Persian pudding pots.

This was a total experiment that was inspired by some dried rose petals we had left in the kitchen from another meal and a visit to our local Indian corner store. I wanted to make a sort of Persian/ Indian inspired milk pudding with so I just went free style and was so pleased with results! Favourite man who as you have probably gathered by now is somewhat brutal with his criticsim ate every single pot.
I made this up as I went along so the quantities are (as usual) not precise.

I bag of roasted vermicelli

3-4 cups of almond milk

4 Tbs vanilla essence

1 vanilla pod

A handful of crushed cardamom pods

A handful of rose petals

2 cups of smashed pistachios

3 Tbs rose water

3 Tbs fruit syrup

For the sugar glass garnish

3 cups sugar

2 cups water

I cup corn syrup

Put the kettle on and turn on the hob on, add the the vermicelli, and while its cooking smash the pistachio nuts, and the cardomon pods. (they don’t need to be a uniform size)

The vermicelli will cook really quickly ( I about 4-5 mins) it doesn’t matter if it you over cook it as does need to be gloopy!

When it’s cooked drain it and leave it long enough for any excess water to to drain off. Pour in the almond milk, rose water, vanilla, cardomon, pistachios and fruit syrup and let it all bubble gently for about 10 minutes so the flavours all infuse the milk.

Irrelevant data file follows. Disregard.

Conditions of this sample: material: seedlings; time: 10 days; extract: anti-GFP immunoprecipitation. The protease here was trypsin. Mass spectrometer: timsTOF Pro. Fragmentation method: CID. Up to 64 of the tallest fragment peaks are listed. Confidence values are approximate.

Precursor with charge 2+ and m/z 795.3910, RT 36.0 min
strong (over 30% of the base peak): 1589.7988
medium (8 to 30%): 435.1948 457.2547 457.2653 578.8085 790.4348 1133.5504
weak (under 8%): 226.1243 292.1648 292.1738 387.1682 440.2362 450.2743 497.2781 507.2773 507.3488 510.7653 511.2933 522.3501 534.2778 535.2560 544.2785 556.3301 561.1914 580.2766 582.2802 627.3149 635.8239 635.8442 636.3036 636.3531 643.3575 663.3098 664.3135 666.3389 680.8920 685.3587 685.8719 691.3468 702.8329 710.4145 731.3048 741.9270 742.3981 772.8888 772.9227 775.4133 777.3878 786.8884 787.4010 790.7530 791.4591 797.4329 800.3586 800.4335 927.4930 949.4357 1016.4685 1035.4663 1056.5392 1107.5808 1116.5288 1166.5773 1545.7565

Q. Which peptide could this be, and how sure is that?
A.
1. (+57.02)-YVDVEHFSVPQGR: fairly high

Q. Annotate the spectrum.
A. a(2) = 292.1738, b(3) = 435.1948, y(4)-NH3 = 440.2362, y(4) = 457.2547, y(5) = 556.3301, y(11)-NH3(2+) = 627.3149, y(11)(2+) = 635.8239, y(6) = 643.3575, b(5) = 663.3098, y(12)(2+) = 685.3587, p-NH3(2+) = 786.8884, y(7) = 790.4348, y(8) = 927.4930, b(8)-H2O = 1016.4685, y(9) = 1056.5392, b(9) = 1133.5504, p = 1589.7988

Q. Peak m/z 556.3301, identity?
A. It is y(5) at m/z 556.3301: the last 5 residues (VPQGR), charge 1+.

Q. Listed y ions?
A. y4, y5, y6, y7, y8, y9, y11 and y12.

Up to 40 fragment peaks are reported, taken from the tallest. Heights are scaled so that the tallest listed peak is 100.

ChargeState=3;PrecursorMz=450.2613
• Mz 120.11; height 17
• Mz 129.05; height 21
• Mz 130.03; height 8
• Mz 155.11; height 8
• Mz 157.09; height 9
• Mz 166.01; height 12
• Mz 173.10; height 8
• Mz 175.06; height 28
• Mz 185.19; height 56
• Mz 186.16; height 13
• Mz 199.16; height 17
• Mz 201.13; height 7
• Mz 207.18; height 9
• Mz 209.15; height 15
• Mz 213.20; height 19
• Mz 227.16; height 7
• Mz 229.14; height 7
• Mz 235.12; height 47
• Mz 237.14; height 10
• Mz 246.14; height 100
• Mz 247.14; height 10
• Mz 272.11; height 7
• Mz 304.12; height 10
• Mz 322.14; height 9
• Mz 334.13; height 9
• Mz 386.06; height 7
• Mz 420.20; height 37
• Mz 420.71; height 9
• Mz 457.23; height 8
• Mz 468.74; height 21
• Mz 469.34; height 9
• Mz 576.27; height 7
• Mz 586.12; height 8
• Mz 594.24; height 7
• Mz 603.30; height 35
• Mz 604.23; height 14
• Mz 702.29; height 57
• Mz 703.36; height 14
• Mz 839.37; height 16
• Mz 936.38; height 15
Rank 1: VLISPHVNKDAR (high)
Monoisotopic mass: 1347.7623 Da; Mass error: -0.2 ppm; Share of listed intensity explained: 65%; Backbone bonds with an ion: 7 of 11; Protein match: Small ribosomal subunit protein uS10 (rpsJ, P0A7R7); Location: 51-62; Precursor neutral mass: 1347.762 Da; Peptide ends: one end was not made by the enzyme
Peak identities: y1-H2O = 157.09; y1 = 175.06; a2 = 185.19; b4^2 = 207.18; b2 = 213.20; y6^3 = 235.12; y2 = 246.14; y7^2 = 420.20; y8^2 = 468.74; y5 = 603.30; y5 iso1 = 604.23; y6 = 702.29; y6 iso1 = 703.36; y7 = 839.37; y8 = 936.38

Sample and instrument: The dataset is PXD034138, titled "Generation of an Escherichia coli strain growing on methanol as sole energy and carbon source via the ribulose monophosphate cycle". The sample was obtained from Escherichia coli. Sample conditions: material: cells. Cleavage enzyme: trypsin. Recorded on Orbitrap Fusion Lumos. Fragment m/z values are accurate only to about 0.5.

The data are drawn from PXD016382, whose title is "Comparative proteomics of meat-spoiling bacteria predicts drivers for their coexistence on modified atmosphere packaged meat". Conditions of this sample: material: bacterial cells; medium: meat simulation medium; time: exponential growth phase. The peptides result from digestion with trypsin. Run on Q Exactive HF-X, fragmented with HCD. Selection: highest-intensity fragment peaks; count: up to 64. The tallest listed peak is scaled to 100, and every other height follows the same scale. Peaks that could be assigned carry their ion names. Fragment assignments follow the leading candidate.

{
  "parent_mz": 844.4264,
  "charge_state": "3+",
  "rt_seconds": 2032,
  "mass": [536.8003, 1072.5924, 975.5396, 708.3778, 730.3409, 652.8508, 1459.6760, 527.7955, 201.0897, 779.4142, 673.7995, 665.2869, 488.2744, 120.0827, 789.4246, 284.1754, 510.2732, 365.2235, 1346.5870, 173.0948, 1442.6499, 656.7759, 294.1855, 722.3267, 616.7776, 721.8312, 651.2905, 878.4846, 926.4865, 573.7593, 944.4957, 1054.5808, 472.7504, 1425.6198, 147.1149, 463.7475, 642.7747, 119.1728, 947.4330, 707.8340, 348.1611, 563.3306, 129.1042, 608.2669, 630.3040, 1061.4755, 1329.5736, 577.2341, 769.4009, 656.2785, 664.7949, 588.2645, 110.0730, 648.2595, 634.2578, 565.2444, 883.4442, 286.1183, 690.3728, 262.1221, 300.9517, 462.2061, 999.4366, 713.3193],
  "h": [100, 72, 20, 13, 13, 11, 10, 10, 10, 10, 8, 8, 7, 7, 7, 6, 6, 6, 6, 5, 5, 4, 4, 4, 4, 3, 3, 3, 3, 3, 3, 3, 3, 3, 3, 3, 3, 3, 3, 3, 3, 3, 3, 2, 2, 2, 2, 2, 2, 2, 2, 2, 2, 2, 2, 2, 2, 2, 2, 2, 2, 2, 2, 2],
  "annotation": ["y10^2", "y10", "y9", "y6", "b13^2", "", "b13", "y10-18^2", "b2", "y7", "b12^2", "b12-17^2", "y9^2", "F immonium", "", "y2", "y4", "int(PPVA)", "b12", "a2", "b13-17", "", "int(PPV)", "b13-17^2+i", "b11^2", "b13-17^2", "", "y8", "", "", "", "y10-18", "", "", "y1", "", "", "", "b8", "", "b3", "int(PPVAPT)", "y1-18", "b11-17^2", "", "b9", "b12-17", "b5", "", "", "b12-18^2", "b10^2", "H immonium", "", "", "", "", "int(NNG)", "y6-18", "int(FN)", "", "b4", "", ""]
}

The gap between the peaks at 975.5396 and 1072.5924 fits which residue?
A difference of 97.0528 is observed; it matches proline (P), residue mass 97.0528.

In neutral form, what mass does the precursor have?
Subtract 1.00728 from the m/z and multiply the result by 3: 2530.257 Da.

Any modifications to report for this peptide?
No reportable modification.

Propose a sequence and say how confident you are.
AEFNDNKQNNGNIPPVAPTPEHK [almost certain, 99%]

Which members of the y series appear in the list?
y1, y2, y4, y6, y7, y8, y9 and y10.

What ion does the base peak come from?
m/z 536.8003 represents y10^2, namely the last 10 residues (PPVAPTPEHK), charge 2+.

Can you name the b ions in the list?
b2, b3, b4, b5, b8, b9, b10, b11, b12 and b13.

Add in the vermicelli and let it all muddle together on a really low heat for about another 10 minutes.

After that decant it into little ramekin dishes and pop in the fridge to chill.

While they are chilling it’s time to have a go at the sugar glass, this was my first ever attempt and it scared the hell out of me, having sugar boiling angrily in a pan, but I gave it a go after lots of Internet research which I suggest you do too because it’s really tricky!

It can crystallise and go cloudy really quickly, and you have to move fast I managed to get about a spoons worth of clear sugar to play with, the rest crystallised and went cloudy,(but I offer it with Greek coffee as alternative to traditional sugar.)

When it reaches 300 C (I only had a meat thermometer which doesn’t go that high) it’s ready to either pour and spread on a lightly oiled tray or tray whip over really fast with a fork to make super fine strands.

I need to really work on this and perfect it, if it’s too much faff you don’t really need it, I just wanted to try it because I thought it would look pretty.

Scatter some pistachios and rose petals on the puddings and they ready to eat. This is a really fragrant and light after supper pudding and is delicious with a traditional small dark Greek or Turkish coffee.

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